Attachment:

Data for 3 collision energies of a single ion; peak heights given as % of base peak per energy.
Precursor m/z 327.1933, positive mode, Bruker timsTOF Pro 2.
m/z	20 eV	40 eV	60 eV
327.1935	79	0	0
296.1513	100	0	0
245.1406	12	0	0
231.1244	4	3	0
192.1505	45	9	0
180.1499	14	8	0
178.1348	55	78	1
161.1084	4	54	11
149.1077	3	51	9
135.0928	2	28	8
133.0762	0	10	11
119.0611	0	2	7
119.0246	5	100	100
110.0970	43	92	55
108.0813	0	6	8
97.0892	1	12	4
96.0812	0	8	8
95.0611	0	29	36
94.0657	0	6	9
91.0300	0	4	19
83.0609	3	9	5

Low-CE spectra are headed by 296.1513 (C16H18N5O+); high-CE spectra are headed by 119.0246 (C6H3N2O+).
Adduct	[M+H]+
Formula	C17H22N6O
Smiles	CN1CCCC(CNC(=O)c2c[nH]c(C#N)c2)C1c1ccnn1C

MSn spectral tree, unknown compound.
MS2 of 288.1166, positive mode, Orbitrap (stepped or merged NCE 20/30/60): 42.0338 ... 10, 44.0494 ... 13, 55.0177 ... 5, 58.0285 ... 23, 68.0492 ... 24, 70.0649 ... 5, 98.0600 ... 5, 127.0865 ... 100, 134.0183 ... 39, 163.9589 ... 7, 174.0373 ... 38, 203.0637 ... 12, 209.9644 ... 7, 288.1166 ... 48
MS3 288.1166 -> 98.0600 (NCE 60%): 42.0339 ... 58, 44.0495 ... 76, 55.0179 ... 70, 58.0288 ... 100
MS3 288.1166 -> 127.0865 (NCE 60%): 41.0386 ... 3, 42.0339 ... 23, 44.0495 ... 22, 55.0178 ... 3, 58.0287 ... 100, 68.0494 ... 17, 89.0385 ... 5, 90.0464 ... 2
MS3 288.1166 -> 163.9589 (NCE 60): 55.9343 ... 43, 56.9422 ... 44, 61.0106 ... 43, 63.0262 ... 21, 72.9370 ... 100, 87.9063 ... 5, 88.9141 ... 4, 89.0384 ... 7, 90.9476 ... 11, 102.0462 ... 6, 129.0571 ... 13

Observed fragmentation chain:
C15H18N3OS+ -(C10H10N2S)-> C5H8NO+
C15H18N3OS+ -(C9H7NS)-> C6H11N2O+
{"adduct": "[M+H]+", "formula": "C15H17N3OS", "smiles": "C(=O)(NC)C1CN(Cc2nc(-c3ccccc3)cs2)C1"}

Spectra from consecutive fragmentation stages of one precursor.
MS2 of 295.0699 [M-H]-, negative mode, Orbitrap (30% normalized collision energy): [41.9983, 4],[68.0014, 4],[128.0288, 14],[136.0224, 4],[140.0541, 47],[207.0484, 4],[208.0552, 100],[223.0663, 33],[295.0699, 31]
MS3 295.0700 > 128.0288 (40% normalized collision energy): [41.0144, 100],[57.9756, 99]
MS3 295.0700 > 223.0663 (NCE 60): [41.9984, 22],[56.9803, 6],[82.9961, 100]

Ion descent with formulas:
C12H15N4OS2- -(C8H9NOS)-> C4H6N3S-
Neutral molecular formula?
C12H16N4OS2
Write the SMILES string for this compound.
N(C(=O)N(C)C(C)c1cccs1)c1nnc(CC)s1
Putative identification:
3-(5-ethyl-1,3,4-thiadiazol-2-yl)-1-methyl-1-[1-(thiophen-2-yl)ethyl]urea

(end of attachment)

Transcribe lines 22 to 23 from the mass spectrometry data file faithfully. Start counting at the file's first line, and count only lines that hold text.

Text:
94.0657	0	6	9
91.0300	0	4	19